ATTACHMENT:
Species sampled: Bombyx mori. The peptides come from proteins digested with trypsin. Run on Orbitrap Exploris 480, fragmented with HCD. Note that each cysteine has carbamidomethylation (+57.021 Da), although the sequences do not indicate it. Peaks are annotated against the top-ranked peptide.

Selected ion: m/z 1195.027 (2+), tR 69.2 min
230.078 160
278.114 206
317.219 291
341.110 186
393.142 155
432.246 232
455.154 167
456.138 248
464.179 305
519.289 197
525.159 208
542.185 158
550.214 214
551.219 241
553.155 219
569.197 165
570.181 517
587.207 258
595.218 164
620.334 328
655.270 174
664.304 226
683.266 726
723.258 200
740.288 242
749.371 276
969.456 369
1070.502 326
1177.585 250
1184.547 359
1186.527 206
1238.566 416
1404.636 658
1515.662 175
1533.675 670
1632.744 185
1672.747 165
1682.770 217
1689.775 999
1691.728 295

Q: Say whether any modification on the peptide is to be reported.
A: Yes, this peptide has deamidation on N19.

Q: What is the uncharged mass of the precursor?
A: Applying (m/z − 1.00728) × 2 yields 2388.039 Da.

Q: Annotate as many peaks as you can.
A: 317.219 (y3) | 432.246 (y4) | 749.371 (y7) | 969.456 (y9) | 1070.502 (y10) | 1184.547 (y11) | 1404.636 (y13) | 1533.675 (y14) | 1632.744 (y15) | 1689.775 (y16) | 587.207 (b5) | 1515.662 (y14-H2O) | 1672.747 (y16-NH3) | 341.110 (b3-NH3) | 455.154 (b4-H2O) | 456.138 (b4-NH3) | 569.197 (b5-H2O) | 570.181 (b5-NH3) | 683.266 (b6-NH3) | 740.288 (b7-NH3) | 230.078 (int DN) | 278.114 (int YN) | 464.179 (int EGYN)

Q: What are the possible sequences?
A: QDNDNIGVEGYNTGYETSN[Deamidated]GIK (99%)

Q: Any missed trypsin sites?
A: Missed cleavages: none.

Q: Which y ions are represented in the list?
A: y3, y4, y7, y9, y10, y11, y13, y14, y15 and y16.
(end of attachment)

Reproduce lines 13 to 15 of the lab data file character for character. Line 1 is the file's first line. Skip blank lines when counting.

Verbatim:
525.159 208
542.185 158
550.214 214